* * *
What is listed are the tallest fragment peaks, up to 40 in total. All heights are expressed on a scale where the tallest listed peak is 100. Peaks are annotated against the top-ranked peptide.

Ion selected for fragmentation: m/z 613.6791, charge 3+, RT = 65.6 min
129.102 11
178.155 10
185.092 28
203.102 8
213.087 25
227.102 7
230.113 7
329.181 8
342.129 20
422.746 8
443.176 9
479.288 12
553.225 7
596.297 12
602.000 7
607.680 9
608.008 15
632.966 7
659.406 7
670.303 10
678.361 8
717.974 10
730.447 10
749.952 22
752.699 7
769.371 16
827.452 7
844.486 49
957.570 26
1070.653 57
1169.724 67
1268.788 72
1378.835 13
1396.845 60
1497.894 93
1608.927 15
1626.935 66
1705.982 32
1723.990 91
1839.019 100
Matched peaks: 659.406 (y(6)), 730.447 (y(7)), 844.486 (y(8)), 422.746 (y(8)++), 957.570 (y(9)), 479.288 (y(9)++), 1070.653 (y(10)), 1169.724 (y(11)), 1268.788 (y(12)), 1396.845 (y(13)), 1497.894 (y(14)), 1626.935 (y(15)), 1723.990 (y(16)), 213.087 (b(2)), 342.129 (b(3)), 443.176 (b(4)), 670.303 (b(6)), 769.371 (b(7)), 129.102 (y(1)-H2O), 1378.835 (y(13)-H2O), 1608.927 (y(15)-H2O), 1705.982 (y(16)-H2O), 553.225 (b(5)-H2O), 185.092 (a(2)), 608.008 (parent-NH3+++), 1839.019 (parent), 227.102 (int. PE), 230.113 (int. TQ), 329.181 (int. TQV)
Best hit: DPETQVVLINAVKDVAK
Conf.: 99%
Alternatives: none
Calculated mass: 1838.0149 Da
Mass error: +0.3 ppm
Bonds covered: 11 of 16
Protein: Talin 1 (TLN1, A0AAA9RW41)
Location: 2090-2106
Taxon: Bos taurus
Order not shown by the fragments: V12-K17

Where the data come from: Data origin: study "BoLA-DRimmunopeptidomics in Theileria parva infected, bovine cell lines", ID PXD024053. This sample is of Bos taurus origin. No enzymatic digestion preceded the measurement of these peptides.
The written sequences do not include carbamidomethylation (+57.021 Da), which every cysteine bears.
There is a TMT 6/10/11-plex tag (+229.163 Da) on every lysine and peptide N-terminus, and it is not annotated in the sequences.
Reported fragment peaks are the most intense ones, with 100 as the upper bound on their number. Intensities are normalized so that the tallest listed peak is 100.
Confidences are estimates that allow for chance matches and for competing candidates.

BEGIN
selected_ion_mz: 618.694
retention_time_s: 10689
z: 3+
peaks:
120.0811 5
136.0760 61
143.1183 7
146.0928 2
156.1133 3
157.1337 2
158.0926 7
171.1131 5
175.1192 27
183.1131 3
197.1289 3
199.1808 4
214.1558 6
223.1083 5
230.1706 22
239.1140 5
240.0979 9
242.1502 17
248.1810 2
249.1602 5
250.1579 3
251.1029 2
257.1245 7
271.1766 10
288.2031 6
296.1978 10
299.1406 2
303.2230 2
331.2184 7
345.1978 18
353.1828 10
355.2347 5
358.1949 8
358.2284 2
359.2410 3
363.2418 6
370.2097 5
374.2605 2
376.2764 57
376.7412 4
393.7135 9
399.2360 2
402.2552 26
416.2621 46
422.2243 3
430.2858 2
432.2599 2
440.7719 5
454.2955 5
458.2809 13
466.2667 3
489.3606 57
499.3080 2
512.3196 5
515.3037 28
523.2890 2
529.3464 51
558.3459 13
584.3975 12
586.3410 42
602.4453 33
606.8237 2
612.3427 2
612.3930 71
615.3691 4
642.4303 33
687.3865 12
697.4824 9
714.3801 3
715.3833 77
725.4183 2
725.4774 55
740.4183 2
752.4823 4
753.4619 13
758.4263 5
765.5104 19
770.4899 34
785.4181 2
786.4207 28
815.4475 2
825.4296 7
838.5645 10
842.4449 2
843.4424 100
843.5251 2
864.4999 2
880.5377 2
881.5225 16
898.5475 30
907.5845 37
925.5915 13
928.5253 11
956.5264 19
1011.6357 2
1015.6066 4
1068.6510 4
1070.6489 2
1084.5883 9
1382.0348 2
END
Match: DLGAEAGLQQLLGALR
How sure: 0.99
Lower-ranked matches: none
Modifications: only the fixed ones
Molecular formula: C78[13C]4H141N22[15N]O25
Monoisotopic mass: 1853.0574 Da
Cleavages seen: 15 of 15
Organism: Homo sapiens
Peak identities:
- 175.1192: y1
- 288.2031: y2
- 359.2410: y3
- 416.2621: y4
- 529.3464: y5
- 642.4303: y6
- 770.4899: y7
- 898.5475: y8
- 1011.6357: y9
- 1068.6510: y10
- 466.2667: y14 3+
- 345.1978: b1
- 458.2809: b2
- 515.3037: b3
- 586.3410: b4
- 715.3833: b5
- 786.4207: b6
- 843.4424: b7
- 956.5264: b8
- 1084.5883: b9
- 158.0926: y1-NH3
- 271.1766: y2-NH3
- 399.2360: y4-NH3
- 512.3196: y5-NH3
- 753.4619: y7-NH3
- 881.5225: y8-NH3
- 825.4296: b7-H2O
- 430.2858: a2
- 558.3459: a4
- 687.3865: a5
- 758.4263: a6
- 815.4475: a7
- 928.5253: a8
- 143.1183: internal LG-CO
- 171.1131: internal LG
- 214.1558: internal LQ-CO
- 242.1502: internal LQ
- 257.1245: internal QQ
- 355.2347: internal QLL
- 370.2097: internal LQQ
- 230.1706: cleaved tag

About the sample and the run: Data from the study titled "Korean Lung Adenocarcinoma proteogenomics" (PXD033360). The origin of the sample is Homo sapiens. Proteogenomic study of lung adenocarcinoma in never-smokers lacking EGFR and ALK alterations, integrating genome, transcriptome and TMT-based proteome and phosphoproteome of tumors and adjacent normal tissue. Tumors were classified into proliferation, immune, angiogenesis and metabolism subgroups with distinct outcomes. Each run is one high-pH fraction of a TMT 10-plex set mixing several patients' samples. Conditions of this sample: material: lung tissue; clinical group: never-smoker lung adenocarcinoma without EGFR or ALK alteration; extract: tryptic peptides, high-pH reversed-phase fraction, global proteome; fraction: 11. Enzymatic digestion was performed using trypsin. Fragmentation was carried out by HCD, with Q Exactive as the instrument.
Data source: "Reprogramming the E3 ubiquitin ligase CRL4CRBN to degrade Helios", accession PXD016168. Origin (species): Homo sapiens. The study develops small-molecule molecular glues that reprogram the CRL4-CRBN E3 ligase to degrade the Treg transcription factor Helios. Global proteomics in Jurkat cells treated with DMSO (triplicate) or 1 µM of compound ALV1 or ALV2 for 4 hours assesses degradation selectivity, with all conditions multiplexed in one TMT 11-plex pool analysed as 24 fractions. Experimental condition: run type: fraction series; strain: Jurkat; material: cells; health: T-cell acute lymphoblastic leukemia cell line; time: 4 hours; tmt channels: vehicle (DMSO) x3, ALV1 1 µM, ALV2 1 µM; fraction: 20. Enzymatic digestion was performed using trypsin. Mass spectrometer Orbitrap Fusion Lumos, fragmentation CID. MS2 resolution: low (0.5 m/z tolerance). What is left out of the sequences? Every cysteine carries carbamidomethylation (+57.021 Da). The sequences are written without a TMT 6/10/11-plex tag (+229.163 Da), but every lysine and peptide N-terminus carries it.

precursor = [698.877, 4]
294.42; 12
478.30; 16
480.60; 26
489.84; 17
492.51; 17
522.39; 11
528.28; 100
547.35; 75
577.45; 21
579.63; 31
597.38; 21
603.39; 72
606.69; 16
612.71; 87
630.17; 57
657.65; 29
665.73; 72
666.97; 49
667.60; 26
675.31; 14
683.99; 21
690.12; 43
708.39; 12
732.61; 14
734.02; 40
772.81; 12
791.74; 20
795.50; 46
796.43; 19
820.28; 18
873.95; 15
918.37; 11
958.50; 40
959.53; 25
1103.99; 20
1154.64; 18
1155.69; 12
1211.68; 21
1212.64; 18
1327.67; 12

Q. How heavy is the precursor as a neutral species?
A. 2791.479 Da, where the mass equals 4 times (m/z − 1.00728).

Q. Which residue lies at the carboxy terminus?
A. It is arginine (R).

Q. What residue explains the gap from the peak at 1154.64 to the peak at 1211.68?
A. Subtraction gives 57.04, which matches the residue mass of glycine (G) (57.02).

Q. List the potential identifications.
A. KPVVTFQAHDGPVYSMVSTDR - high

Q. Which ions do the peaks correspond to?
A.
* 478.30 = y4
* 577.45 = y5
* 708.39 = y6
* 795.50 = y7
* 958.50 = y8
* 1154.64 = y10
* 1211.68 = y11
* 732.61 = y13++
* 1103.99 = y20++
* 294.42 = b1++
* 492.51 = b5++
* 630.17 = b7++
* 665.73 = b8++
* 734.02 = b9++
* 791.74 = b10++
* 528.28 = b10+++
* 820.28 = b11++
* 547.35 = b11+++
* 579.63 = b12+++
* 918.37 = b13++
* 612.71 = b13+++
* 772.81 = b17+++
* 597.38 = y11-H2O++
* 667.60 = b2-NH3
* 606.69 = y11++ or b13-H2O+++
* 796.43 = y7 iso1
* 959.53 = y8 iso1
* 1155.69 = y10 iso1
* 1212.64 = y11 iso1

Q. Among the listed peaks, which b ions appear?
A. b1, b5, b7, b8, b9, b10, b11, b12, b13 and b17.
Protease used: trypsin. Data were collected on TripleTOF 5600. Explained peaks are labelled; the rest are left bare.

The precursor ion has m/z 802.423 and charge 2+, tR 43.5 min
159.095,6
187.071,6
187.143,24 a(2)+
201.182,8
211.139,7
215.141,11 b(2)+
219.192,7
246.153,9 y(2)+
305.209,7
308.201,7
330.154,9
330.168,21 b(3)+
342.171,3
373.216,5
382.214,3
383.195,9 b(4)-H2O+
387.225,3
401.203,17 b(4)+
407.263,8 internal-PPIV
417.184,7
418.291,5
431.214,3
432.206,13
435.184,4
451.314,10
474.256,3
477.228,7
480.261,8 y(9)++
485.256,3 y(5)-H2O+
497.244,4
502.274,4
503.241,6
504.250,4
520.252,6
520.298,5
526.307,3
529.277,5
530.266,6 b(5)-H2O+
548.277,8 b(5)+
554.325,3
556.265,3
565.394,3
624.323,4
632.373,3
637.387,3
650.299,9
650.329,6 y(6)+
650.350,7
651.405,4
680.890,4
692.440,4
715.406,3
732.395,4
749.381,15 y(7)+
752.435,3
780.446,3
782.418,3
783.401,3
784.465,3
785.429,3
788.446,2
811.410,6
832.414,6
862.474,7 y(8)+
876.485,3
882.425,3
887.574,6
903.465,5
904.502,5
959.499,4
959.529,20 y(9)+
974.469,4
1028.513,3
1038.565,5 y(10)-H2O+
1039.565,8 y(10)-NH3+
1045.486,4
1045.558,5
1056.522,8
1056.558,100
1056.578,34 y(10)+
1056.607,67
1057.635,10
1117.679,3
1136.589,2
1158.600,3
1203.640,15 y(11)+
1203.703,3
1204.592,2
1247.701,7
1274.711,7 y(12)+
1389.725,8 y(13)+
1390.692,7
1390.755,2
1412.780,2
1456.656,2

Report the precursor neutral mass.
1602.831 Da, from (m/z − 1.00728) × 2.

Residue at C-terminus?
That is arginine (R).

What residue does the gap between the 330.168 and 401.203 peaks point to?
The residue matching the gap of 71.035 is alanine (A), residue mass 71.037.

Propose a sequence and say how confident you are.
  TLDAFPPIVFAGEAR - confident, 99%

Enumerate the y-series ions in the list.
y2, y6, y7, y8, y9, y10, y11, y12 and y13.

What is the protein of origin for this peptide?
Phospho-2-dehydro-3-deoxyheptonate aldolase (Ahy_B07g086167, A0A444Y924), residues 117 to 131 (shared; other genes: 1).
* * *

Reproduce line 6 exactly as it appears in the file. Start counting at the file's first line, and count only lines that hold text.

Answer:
203.102 8